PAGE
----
Why am I more comfortable this summer than I was last? I don't know. I'm a little bit thinner but still wouldn't be mistaken for a lightweight, not by a very long shot. I think it's been a little cooler, but that's not all of it. For some reason I'm just not overheated and miserable like I was back then, and then I was working in an air-conditioned building. I think I may be more comfortable in my own skin and more mature. Less focused on the physical and more able to tolerate discomfort because of inner peace. That is impossibly cheesy as I type it, yet it just may be accurate. If so, that's some good progress for a single year. 50 lbs gone, a degree earned, and inner growth. The trifecta (The qunitecta involves professional and romantic success. Yeah...about that stuff...I will have to get back to you.)

Fabulous.

I don't understand how people can ignore the humanity of others. When I don't give money to the beggars who have returned to the streets of New York thanks to Osama Bin Bush's economic strategery I do so for rational reasons. You don't know which ones of them will use it to harm themselves. Better to put time and money into charities that you can be reasonably sure will provide them with food and clothing rather than crack rock. I feel bad for the people though. I feel bad for not giving them money. There are others who look right through them, ignore them, or even loathe them for no discernable reason. When a panhandler (it's not right to say homeless person because some of them actually have nice homes) talks to me in an effort to get money he is not likely to get any of the cash but I will at least offer a verbal response, and even a conversation if I have the time and they want it (mostly they don't.)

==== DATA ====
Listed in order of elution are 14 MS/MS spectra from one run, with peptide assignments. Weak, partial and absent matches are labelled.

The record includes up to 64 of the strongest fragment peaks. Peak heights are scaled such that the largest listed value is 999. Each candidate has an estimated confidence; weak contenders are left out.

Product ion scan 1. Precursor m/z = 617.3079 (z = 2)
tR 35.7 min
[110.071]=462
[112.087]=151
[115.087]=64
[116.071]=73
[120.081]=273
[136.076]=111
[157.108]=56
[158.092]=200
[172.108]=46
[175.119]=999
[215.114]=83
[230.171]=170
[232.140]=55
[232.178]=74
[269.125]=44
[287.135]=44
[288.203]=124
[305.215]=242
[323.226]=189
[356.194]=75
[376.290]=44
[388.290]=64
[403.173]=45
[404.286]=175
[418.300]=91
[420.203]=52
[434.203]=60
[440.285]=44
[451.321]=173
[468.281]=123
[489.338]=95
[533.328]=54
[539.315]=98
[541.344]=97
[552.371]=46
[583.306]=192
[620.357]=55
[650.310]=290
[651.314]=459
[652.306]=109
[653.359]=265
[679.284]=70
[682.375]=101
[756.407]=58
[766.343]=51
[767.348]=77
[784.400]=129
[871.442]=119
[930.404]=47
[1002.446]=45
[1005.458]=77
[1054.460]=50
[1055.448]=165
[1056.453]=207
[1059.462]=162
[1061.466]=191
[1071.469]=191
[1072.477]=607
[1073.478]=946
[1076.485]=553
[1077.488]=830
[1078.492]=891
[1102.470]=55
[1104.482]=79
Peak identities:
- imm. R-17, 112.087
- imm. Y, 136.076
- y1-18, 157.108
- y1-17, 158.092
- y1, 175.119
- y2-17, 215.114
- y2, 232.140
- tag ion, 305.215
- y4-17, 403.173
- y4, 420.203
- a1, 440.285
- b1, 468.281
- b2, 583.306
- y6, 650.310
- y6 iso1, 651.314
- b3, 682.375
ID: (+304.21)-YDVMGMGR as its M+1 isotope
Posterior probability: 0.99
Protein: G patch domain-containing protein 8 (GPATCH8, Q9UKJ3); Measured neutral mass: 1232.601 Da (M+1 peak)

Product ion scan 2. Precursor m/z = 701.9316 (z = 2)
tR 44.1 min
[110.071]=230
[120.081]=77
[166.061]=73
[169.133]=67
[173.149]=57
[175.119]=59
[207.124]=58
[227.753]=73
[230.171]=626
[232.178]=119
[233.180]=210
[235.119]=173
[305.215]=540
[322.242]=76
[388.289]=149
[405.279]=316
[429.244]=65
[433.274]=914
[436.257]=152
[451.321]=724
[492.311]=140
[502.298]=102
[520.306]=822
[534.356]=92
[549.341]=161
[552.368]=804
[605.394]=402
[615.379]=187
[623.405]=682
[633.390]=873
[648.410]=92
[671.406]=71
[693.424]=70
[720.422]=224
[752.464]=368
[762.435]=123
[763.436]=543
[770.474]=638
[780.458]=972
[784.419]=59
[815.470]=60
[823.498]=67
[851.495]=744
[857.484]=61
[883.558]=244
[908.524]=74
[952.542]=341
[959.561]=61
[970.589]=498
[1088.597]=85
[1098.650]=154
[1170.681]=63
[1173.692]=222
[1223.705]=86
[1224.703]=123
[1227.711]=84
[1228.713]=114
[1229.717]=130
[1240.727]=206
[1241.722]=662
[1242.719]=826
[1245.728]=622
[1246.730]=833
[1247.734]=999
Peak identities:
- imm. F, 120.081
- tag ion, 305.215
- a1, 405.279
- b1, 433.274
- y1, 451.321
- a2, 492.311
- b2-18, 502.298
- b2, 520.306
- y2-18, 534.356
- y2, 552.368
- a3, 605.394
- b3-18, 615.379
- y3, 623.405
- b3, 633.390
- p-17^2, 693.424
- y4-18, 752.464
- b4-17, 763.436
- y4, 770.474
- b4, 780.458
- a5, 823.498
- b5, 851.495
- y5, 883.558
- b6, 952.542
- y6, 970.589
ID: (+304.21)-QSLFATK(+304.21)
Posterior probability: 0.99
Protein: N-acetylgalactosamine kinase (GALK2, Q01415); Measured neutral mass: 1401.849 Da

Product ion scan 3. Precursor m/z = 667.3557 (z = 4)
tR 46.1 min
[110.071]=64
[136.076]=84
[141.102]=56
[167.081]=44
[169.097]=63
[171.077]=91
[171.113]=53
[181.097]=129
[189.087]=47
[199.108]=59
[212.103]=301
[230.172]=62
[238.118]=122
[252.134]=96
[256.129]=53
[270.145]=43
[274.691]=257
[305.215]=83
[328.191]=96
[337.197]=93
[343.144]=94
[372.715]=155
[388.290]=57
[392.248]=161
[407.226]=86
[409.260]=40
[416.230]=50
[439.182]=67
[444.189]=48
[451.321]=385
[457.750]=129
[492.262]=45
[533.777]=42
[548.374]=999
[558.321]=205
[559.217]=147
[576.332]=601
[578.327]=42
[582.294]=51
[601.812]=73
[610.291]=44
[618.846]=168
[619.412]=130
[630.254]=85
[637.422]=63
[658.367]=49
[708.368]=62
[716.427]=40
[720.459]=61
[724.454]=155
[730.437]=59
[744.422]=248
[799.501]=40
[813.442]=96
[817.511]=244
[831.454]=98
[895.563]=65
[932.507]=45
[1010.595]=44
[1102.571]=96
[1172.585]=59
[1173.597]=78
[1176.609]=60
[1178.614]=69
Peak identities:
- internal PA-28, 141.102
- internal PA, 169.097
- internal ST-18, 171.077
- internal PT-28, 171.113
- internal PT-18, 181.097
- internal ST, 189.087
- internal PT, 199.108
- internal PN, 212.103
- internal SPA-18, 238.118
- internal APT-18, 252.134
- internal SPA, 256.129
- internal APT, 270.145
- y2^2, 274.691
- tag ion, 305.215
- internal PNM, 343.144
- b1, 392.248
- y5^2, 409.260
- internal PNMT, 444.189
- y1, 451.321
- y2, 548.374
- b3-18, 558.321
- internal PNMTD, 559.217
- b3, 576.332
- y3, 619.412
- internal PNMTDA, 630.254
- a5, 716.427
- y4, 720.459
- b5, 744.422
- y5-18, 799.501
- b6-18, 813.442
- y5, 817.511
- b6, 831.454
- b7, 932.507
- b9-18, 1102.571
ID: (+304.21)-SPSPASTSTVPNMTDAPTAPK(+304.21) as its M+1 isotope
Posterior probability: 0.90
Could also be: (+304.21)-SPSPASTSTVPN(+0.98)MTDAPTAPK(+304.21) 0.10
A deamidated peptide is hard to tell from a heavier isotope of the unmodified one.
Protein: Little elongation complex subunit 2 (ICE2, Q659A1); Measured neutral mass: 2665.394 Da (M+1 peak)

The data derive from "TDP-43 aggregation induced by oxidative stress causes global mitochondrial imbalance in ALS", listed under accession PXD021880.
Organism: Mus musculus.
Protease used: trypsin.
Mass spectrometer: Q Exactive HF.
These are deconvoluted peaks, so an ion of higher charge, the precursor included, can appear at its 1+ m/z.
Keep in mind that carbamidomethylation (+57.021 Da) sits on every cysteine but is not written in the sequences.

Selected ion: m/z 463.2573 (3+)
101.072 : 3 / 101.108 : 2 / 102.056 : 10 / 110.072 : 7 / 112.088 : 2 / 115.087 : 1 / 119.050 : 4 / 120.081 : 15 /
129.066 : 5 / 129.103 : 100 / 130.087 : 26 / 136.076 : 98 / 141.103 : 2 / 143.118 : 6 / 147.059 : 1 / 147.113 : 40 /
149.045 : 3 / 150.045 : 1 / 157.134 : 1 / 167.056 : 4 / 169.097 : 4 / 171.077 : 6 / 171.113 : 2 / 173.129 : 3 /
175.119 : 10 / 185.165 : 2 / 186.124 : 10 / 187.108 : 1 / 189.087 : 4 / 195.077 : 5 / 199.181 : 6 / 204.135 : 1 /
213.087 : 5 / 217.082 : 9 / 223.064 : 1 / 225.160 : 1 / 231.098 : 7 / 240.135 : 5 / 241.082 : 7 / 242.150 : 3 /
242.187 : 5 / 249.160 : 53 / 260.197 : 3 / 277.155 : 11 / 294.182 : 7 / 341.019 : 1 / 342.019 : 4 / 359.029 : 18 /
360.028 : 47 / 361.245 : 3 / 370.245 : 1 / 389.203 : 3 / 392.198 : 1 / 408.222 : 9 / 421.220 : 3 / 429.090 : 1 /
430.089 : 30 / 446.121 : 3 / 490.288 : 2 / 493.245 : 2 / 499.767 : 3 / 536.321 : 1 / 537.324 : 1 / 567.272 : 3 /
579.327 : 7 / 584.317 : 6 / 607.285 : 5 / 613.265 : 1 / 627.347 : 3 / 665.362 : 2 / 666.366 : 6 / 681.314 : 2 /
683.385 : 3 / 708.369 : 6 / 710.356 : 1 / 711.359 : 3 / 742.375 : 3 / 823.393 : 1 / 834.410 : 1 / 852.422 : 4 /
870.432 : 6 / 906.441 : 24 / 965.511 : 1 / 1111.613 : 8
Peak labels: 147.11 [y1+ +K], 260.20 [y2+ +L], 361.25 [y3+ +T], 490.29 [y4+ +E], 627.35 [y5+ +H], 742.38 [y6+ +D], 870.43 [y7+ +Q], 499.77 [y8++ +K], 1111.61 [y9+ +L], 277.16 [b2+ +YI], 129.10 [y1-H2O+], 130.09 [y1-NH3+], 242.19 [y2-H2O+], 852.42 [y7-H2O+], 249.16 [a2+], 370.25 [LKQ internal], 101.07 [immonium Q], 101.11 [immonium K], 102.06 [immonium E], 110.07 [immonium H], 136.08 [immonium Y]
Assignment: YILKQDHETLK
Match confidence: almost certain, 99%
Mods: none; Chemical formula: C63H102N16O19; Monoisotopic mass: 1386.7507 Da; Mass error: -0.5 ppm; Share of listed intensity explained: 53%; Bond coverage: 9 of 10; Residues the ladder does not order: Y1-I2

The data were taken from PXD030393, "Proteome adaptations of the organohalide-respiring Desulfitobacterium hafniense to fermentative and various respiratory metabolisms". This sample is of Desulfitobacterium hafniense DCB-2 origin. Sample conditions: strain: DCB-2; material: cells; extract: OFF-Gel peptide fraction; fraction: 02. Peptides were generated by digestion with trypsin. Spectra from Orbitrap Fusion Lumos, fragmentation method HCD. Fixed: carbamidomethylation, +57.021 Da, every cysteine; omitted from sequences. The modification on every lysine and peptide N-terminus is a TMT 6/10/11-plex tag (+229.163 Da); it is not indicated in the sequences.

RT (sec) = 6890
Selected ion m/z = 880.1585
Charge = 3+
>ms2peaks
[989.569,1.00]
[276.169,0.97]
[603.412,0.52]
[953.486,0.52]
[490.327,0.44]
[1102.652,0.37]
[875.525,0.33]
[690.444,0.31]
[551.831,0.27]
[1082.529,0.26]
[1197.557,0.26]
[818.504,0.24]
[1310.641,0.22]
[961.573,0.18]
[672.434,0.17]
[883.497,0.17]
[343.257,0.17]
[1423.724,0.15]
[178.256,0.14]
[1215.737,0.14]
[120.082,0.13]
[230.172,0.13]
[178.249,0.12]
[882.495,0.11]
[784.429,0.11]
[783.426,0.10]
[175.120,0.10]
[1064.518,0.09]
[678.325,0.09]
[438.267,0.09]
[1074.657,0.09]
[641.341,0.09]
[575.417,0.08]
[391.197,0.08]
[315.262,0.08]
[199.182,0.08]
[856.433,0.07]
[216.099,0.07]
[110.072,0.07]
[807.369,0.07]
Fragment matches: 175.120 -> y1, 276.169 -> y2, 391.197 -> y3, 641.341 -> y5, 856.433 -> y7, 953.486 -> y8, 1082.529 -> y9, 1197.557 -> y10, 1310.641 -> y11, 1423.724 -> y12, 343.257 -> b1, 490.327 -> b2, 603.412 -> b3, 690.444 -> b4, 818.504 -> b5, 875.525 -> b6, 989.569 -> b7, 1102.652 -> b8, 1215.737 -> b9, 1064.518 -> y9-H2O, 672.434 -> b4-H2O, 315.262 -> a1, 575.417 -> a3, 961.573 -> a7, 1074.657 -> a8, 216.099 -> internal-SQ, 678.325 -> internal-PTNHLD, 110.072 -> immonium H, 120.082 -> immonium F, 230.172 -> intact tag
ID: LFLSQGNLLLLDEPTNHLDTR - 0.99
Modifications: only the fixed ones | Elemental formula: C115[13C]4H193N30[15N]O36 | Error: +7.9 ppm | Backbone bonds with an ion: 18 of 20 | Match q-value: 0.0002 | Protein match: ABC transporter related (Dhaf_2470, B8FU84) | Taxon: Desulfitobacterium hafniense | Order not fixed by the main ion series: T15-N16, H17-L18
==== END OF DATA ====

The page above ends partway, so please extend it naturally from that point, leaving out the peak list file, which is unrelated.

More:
I don't understand why we can't figure out a way with all the things we produce and wealth we have to provide everybody the things they need to live. I know communism won't get, and I understand it's because of human nature, but I don't know why it has to be that way. We have the technology and the resources, just not the willpower. We'd rather have mansions for the few than housing for the many. We're animals when you get right down to it. Greedy, short-sighted, thoughtless, animals.